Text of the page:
GMA CEO Jack van der Merwe
Gauteng’s three metros, and all other providers of public transport in the province, will be able to retain their various services’ individualised branding under the new Gauteng Transport Authority (GTA), says Gautrain Management Agency CEO Jack van der Merwe.
This means that a system such as the Gautrain will be able to retain its own identity and colours, as will the Harambee bus rapid transit (BRT) system, in Ekurhuleni, and the A Re Yeng BRT in Tshwane, notes Van der Merwe. However, on the door of the service there will be a sign that states: “Gauteng on the Move”.
“This will be a badge of excellence, such as Transport for London, or RATP, in Paris,” explains Van der Merwe.
Van der Merwe is overseeing the establishment of the GTA.
The legislation around the establishment of the GTA is currently being finalised, he explains, with the authority expected to be up and running in the first quarter of next year.
The point of departure of the GTA, says Van der Merwe, is that the authority must facilitate the co-governance and co-ownership of public transport in what is increasingly becoming known as the Gauteng city region – an area where the province’s residents travel daily across metropolitan boundaries.
The GTA is also to facilitate greater equity and interoperability in respect of public transport in the Gauteng city region.
The responsibilities of the GTA will include the integration of public transport planning across local boundaries, which includes determining the norms and standards to which all public transport must adhere; managing road-based public transport functions, which includes the contracting and management of subsidised contracts, as well as the enforcement actions associated with the regulation and control of road-based public transport operations.
To enable the GTA to manage road-based public transport functions, government’s Public Transport Operations Grant needs to be devolved to it in the medium term, says Van der Merwe. This currently amounts to around R2.3-billion a year in Gauteng.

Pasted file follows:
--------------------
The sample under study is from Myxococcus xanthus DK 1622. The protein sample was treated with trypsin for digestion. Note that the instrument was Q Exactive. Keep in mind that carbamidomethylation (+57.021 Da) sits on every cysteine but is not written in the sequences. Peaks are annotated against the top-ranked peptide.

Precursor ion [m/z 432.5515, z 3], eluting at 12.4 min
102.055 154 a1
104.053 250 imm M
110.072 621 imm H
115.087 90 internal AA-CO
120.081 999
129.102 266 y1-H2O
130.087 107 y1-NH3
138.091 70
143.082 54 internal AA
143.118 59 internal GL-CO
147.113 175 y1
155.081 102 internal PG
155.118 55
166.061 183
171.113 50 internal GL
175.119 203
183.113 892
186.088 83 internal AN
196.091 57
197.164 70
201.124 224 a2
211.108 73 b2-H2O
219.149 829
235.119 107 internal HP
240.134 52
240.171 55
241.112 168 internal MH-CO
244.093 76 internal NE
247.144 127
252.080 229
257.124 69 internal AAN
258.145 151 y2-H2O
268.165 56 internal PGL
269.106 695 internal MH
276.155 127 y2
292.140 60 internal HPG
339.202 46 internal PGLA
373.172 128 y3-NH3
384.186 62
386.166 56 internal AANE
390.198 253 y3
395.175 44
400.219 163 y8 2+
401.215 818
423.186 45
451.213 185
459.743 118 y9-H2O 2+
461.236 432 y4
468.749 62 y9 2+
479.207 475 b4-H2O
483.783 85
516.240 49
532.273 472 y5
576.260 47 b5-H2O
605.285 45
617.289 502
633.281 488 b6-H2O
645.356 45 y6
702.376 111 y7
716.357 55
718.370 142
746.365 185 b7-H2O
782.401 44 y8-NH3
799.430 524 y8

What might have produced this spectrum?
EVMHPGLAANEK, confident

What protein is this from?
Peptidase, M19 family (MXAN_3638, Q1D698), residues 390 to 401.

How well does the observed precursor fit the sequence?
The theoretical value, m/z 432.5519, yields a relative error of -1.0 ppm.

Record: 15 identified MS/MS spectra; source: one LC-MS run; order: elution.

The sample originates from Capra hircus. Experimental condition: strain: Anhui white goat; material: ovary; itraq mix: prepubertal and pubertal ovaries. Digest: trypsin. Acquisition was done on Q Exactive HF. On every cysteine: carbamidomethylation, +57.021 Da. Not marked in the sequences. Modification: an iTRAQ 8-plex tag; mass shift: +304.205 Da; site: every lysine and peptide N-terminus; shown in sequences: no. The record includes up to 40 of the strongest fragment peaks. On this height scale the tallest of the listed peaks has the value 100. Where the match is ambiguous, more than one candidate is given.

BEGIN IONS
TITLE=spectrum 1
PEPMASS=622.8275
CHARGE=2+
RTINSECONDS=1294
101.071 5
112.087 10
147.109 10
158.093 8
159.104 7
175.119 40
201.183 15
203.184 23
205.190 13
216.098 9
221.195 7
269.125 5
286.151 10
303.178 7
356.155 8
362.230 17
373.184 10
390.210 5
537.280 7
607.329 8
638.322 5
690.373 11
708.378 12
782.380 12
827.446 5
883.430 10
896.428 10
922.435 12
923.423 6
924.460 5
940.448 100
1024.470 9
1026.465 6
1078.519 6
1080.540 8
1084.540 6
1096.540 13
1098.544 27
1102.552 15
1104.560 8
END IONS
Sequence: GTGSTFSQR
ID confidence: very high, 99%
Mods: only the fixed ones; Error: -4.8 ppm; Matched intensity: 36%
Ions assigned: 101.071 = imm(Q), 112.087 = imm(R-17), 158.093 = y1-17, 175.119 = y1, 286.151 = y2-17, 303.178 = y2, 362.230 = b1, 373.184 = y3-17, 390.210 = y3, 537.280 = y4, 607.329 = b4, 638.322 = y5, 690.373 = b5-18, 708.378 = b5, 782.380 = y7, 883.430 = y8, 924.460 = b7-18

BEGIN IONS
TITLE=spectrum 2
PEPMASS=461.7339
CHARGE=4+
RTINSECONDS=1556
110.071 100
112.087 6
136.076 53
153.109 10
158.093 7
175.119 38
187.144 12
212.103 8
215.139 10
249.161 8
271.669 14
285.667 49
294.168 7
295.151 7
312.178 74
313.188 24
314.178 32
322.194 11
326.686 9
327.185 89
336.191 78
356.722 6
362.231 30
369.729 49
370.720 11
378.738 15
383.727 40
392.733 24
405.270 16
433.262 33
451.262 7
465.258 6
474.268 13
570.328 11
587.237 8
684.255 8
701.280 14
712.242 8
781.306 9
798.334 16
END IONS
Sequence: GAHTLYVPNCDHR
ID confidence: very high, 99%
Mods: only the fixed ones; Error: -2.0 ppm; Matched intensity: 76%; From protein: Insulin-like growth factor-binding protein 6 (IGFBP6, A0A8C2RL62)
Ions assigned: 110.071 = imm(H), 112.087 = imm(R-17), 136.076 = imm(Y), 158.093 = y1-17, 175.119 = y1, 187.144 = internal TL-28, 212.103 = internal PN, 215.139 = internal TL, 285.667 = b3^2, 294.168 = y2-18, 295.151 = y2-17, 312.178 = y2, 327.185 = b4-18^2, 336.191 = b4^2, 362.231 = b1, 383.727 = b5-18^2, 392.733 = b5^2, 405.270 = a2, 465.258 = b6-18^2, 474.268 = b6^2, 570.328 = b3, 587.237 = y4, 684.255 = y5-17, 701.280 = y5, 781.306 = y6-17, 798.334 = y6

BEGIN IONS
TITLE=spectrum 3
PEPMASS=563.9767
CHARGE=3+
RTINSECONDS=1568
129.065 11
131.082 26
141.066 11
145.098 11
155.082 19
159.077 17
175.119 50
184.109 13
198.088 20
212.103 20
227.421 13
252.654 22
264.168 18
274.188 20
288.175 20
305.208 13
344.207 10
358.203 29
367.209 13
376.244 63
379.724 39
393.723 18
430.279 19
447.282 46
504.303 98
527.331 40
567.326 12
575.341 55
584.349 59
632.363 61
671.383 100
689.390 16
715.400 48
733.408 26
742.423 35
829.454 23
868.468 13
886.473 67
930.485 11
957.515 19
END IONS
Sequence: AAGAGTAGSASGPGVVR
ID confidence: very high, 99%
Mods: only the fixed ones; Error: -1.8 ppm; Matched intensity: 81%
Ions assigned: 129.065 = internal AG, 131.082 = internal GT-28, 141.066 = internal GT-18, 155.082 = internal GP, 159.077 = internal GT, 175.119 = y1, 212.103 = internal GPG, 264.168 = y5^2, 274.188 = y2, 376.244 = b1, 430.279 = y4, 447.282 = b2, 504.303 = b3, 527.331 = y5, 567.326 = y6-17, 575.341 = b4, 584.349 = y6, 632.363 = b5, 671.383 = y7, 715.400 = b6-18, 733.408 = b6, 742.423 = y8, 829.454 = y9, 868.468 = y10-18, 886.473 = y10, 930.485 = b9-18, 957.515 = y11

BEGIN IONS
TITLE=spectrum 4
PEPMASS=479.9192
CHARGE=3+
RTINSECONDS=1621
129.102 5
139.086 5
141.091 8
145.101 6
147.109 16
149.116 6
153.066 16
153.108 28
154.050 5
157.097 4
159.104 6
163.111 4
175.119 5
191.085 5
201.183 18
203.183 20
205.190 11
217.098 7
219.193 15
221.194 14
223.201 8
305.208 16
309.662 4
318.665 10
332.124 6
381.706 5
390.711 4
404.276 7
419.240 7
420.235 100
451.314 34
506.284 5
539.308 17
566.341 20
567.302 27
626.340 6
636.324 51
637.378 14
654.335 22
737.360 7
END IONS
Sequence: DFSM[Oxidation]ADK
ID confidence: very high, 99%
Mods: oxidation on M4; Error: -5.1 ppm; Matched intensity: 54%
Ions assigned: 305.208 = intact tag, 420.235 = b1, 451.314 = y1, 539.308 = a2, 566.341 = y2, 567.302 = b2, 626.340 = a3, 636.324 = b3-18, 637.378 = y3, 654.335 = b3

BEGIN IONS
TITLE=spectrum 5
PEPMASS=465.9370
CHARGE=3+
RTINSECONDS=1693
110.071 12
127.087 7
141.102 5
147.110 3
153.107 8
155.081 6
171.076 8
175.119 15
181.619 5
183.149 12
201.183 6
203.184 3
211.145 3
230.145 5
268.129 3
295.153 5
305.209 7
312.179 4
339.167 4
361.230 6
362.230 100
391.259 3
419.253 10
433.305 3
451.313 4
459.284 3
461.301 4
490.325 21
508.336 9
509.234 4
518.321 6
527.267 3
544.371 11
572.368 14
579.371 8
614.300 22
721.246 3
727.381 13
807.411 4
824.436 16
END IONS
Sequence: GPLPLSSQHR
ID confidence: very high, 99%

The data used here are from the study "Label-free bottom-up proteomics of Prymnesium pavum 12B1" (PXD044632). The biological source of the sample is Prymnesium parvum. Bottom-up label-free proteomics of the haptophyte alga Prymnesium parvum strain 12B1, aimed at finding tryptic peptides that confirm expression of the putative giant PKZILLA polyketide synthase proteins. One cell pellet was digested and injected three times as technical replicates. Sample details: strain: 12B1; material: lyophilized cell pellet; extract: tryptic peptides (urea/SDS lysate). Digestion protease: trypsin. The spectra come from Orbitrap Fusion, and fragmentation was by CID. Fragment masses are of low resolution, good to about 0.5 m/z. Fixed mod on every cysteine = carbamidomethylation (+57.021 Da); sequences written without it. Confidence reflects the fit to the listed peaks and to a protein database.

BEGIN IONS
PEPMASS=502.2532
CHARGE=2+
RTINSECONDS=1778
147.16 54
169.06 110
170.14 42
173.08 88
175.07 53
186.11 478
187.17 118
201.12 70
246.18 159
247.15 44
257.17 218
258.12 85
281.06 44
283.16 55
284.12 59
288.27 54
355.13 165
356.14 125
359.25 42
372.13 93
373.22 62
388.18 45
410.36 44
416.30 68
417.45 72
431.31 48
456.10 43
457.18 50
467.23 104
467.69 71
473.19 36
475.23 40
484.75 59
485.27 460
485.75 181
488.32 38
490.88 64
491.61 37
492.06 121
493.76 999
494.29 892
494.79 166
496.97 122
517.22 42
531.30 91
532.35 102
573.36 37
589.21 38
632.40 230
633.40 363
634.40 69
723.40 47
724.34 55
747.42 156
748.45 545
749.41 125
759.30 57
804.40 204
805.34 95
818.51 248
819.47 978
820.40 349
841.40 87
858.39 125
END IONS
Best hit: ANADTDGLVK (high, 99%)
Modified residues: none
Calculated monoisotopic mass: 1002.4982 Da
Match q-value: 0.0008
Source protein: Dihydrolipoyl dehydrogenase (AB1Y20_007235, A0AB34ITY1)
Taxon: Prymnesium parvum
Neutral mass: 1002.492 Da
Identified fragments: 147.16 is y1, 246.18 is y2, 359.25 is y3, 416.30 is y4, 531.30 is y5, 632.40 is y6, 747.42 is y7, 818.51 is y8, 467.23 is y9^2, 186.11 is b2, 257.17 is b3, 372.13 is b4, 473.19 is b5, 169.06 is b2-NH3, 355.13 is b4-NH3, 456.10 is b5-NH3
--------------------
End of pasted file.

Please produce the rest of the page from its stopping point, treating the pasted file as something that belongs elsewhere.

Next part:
Once a new Gauteng Transport Infrastructure and Operations Fund has been established, this fund should also be managed by the GTA.
Gauteng’s various commuter, metropolitan and rapid rail systems should all be managed by the Gautrain Management Agency, adds Van der Merwe, but in coordination with the GTA, in order to optimise integration.
The Rail White Paper envisages devolving the responsibility for urban rail operations down to municipalities, he adds.
In practice, the establishment of the GTA in Gauteng means the birth of an authority that would, for example, over time create public transport law enforcement capacity; develop standard contracts for buses, BRTs and taxis; collate all subsidies and prioritise spending, as well as act as a single point of contact with National Treasury on operational and capital expenditure priorities.
It should, in the end, facilitate improved, seamless public transport systems in Gauteng.
The GTA will be governed by a board of 12 directors, which will be representative of the authorities it is coordinating, says Van der Merwe.
The directors will include six representatives of the provincial and municipal government and six transport specialists with expertise in transport planning, transport infrastructure development, road-based and rail transport operations, transport economics, intelligent transport systems, nonmotorised transport and legal, financial and human resource management.
The GTA will report to the Gauteng executive council, the Gauteng Premier’s coordination forum and the metropolitan mayoral committees, says Van der Merwe.